Home > Political Science and Democracy, Society and Culture > This time, it’s different.

This time, it’s different.

The shooting of twenty innocent children in Connecticut has caused me to rethink my position on gun control.  I hope that it causes others like me to do the same.  The rights of small children to attend school without being gunned down outweigh anyone else’s right to own any firearm they want.  The NRA will paint this an attack on individual liberties.  That’s a bullshit argument.  There’s a very big difference between regulating access to particular firearms and banning all of them outright.  This is about individual rights versus responsibility to community.  This time, the community wins.

This time, it’s different.

When a shooter entered a crowded theater in Aurora, Colorado, and gunned down adults, I thought, “Well, if someone had been armed, they could have defended themselves and others.”   A short time later, when a shooter entered a crowded shopping mall in Portland, Oregon and gunned down Christmas shoppers I thought, “If someone with a concealed weapons permit had been there, they could have defended themselves and others.”  Then, about ten days after that a crazy person walked in to an elementary school and shot and killed twenty small children and six adults.  Again, I thought, “If one of those adults had been armed…”

And that’s when I realized just how completely crazy my thinking had become.

Kindergarten teachers should not have to go to work armed to the teeth.  We should not be living a society where we must surround our schools with armed guards.  I don’t want my children or grandchildren attending any school that operates like a maximum-security prison.

This time, it’s different.

The weapons used by these killers were modular, assault rifles developed for use by the military, not hunters.  The only difference between what the military uses and what these madmen carried is the ability to operate at full automatic.  Nevertheless, they are capable of spraying bullets as fast as one can repeatedly pull the trigger.

I spent 21 years in the military.  I am more than familiar with these weapons.  They have high clip capacities in order to allow for the most death and destruction with the least amount of effort.  They are not very effective at long-range accuracy; their barrels are too short for that.  They are designed to hunt human beings in the dense jungle or an urban environment – close-quarter fighting.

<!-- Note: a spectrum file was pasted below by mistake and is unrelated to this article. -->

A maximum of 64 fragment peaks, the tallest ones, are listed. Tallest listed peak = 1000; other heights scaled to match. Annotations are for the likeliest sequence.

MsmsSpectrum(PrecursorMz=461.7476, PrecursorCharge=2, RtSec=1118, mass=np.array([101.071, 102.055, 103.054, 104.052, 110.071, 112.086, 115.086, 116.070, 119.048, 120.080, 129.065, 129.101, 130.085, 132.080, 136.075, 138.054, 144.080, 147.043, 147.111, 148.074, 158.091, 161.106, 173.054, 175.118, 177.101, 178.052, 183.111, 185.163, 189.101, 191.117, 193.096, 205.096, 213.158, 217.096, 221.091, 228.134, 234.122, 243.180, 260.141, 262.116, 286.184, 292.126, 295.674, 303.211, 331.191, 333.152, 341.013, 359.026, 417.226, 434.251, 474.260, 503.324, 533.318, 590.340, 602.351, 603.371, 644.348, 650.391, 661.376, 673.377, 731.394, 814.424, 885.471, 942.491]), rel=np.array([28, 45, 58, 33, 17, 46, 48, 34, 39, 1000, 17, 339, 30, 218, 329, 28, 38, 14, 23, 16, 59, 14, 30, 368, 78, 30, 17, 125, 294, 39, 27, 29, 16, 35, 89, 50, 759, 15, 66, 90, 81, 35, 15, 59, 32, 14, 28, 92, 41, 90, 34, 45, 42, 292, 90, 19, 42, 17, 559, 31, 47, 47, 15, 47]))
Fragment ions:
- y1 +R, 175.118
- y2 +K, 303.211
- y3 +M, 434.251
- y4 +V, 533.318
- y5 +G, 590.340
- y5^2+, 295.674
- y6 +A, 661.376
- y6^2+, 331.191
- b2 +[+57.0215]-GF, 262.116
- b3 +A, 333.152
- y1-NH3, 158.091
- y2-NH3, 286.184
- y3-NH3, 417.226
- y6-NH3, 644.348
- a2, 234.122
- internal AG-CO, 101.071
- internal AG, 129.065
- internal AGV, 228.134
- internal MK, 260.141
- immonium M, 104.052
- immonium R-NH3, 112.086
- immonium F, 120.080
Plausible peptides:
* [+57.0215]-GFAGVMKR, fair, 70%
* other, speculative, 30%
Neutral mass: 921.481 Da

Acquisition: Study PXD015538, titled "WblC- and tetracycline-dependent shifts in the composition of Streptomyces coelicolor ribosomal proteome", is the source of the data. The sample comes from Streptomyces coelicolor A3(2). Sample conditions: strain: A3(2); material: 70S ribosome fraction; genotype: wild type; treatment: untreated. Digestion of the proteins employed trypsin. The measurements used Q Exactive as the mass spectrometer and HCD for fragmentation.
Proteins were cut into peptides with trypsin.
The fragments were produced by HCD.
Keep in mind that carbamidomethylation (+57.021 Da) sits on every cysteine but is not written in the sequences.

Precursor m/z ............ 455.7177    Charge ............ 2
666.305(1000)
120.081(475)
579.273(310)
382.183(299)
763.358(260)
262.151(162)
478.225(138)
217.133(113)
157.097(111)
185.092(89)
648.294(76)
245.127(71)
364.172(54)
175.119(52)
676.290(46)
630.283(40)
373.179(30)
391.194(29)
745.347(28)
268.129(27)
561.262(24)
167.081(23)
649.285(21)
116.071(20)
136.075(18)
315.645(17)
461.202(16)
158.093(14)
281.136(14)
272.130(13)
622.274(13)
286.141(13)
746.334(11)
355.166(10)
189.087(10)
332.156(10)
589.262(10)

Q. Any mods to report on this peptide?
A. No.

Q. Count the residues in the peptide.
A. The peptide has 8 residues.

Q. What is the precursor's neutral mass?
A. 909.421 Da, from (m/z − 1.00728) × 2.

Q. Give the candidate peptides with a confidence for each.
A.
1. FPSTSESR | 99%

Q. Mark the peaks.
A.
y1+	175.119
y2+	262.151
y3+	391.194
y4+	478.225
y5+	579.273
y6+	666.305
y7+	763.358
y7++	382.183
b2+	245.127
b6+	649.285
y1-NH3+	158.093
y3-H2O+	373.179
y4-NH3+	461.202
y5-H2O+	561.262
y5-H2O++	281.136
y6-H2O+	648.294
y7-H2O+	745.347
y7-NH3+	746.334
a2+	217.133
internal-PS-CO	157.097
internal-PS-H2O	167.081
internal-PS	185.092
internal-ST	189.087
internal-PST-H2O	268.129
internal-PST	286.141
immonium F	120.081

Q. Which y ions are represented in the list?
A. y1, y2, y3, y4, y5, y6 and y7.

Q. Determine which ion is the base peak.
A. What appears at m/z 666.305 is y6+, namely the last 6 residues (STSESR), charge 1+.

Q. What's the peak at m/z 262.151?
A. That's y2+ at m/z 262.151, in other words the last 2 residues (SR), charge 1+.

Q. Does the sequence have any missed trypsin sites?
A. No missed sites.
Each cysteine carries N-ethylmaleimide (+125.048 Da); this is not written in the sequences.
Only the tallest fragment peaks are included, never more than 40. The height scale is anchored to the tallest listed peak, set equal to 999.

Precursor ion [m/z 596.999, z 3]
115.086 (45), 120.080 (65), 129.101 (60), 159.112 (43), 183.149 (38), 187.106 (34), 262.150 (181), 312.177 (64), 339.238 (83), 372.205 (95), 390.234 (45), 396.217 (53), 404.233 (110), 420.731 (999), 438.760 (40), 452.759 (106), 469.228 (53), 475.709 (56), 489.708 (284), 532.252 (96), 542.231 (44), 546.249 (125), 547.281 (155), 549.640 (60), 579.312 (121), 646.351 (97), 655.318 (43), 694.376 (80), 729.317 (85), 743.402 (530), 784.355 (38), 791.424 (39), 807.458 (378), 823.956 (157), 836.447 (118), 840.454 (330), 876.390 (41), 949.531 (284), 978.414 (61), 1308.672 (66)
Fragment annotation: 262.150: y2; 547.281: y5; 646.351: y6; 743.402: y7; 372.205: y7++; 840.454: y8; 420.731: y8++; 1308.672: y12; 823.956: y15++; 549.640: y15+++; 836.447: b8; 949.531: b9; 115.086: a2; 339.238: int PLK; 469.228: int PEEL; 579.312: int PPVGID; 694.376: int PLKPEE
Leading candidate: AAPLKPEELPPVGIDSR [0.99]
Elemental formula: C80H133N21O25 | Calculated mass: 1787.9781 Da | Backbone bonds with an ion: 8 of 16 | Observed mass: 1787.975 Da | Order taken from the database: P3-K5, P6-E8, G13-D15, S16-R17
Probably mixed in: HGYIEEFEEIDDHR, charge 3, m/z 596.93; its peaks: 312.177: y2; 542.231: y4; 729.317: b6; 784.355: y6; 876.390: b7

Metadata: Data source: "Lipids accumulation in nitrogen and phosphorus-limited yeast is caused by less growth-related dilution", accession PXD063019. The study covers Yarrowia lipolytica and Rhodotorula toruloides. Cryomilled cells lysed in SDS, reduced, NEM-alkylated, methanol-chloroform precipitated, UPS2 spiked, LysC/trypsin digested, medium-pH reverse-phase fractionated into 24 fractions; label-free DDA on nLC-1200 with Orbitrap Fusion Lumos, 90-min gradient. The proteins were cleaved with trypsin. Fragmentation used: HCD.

As I have stated in a previous post, I am a gun owner.  I like guns.  I sell guns.  But I have no legitimate reason to own a modular AR and neither does anyone else in the private sector.  I can’t carry it concealed.  I don’t need it for the defense of my home and hearth.  I have plenty of other guns that are more than capable of that.  I don’t need it for hunting.  If I can’t take an animal down range with one shot, I shouldn’t be pulling the trigger in the first place.

These guns were marketed to the private sector for one reason: they have macho appeal.  They may be fun to shoot, but the rights of little children outweigh anyone else’s right to a good time.

There are some who will argue that the Second Amendment affords them the right to own these weapons.  I disagree.  If the right to “keep and bear arms” includes, by definition, weapons that can be carried and used by one person, then by that logic we must also include fully automatic weapons and shoulder-fired missile launchers.  I cannot, in good conscience make that argument.  Some limitations must be made for the common good.

This time, it’s different.

Some have made the ridiculous argument that these atrocities would not happen if we would all just get down on our knees and prostrate ourselves to god.  That argument is so completely stupid it doesn’t even warrant a response.  Magical thinking will not solve our problems.